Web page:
These early languages were mostly used by scribes to document the various infrastructure and economic systems needed for the city to function. The scribes quickly figured out that by making the script extremely complex, they would become invaluable as they were the only ones who could read them and protect their position in society, according to Cecil.
The remnants of this thinking can be found in modern languages with very old scripts such as Chinese and Sanskrit records. However, by the Axial Age, a much larger percentage of people were literate and could record their thoughts through writing, according to Armstrong. A philosophy could have been thought of millions of times by separate people, but unless it is written down and preserved it will be lost to history, according to Daniel Mullins.
For example, scholars know a lot more about ancient Babylon than they did about Egypt at the contemporary time because while Babylonian clay tablets survive thousands of years in the desert, Egyptian papyrus scrolls do not fare as well. Writing allows for a sort of memory outside of the brain and allows for more self-reflection and challenging of beliefs, which created a new outlook on the world that differed drastically from previous ideas, according to the NCBI.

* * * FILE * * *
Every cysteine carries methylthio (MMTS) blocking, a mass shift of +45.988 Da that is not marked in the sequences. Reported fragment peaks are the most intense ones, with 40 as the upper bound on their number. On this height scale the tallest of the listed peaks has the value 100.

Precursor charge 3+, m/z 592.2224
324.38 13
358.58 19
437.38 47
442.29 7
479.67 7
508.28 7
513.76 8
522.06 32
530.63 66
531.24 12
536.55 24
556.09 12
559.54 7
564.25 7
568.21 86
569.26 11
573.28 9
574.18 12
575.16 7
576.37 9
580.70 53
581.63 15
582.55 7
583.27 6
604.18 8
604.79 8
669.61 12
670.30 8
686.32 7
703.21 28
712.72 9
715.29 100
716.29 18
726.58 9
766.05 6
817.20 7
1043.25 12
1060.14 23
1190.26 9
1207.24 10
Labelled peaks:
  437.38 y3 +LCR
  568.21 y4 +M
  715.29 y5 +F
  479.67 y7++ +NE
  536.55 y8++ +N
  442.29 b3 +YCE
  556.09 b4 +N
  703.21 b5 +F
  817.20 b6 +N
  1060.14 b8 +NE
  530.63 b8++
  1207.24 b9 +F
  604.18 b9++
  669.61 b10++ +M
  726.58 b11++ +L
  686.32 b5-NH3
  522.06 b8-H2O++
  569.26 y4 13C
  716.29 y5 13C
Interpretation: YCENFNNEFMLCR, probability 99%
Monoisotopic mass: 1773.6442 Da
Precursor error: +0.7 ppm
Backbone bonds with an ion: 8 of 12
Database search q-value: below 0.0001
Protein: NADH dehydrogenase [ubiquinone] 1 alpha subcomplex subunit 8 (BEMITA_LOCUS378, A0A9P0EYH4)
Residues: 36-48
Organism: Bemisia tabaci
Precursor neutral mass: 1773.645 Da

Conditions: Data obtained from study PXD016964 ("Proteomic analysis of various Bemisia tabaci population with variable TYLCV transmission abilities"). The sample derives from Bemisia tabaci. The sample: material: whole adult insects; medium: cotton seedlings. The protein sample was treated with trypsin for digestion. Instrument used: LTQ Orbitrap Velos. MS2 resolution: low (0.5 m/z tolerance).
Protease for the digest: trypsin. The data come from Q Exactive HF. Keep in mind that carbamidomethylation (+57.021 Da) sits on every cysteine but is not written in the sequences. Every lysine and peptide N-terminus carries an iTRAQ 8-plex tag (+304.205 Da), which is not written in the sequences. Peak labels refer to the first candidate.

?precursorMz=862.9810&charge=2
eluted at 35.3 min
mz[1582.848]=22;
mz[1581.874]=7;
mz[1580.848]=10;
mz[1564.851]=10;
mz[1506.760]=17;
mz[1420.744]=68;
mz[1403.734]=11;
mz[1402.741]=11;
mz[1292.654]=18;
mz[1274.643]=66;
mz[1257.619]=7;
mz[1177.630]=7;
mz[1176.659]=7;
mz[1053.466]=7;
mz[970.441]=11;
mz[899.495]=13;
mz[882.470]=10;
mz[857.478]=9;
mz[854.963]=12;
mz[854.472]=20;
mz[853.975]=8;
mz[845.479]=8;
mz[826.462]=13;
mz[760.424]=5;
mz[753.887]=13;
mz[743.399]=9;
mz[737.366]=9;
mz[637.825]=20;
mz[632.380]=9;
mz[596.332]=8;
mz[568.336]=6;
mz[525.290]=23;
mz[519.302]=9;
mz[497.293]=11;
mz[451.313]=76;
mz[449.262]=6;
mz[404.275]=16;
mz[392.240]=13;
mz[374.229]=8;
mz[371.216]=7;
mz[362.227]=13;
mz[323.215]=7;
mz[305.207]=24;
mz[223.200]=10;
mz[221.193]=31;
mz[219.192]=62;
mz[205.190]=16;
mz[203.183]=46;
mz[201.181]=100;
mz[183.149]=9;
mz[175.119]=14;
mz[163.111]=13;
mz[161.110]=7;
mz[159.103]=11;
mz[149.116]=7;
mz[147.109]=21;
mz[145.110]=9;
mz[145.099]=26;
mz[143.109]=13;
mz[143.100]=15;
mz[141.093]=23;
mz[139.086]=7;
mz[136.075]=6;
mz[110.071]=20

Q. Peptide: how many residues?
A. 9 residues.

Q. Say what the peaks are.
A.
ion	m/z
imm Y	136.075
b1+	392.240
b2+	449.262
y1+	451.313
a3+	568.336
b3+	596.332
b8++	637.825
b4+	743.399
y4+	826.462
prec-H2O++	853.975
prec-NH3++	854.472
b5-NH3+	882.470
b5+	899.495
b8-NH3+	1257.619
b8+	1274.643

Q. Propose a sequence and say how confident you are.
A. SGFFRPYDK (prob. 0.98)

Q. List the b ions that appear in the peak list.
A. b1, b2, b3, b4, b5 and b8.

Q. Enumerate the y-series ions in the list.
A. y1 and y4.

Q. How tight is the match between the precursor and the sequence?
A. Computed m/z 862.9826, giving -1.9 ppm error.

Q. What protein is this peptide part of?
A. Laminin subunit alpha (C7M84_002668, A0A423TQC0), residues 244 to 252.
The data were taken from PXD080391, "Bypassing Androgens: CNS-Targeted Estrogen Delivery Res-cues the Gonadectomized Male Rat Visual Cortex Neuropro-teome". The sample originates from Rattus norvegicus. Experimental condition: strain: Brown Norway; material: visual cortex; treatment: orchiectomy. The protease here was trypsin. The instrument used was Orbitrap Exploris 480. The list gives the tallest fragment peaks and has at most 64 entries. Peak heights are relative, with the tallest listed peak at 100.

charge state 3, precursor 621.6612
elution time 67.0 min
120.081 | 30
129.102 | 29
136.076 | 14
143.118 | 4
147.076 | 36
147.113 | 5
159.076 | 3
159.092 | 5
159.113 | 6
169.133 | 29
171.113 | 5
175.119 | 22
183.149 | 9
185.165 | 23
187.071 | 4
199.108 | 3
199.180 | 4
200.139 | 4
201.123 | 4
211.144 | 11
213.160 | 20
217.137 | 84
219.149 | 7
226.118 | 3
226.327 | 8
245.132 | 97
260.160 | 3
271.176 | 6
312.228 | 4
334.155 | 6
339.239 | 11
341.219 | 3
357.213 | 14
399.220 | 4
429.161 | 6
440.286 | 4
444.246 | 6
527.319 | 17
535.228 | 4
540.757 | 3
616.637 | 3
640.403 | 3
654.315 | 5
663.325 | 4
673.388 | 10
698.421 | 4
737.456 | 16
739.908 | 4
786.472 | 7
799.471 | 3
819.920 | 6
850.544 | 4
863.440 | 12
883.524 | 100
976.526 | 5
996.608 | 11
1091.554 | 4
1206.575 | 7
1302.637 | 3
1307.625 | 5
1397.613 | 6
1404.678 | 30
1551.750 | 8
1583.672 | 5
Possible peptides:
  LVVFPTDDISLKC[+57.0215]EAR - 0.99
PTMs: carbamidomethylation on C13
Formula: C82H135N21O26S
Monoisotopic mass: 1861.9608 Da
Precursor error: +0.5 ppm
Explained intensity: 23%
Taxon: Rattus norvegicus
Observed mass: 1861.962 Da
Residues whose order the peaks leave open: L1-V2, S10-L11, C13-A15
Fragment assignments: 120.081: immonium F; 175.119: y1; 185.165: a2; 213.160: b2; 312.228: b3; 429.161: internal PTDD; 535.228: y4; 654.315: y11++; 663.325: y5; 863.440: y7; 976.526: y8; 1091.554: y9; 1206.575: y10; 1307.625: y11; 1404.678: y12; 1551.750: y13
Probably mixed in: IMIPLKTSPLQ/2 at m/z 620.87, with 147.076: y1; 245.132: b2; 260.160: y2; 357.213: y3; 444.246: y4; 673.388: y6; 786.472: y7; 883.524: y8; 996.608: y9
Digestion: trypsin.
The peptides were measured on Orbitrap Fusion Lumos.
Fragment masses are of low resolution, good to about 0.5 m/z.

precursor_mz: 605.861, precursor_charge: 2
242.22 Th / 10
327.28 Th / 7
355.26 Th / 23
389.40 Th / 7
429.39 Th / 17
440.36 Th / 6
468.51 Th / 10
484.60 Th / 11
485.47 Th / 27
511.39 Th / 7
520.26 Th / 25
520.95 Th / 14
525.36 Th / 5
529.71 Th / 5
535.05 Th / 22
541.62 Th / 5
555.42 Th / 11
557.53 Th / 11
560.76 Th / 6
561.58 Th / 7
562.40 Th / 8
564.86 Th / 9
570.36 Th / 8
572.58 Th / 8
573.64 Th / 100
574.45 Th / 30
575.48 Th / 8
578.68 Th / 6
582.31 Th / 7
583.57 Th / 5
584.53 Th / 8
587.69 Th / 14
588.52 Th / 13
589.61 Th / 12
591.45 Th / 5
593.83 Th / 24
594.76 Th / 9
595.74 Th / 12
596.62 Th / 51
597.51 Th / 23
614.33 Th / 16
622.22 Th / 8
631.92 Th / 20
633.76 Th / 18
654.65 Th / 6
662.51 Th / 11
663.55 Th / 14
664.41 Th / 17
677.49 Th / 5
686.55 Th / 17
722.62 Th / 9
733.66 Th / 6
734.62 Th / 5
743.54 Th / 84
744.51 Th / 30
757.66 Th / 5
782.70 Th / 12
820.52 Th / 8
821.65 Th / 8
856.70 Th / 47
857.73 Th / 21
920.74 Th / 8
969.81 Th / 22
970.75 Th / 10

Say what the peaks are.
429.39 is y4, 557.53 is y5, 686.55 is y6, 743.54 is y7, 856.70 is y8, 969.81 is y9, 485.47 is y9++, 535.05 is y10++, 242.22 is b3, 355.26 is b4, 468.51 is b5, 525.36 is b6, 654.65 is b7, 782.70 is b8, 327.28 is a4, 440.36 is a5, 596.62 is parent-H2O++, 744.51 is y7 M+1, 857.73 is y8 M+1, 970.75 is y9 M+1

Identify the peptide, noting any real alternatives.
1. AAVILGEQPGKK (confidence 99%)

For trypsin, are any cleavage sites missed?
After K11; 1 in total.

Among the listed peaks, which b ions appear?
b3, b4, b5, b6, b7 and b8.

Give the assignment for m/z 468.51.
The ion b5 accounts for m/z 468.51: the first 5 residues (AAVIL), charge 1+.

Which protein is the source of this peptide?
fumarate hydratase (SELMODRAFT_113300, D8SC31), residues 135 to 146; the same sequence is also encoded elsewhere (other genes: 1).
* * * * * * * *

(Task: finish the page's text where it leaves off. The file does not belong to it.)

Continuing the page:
Because writing could circulate ideas so easily, the aristocracy saw writing as a threat to their power and sought to limit its use to as small of a group as possible. Socrates believed in very limited education for philosopher-kings and the aristocracy because in his mind if more people were educated, they would be discontent and rebel, according to Cecil.
Furthermore, the rise of merchants was another root cause for the Axial Age as they were extremely disruptive to society particularly due to the new ideas they brought with them as well as the influence gained through new trade routes. New ideas can bring doubt and uncertainty to society, becoming an existential threat to the aristocracy, according to Cecil.
If the peasants found out that the rulers in a nearby city treat their workers better, it would make them question whether their ruler is just. The aristocracy wanted to have the current social order remain fully intact as they were the ones that benefit the most from it, so any suggestion for change that weakens their power was considered dangerous and would be prevented at all cost, according to Cecil.
Money was also something that the aristocracy deeply feared as it was not directly under their control and could thereby create a power base of wealthy merchants separate from themselves, according to Armstrong. The reason why merchants were always put near the bottom of various caste systems was to tarnish the power and reputation of the current merchants along with discouraging people from becoming merchants, according to Academia.
However, despite the massive disdain the aristocracy had for merchants, the money and power they wielded made them a staple in ancient society.
All these factors culminated in a social environment that encouraged self-reflection and questioning the pre-existing ways of life. The radical questioning of tradition faced by the Axial civilizations has resulted in the birth of philosophy in the Greek parts of the Mediterranean and the emergence of monotheism in the Levant, according to the NCBI.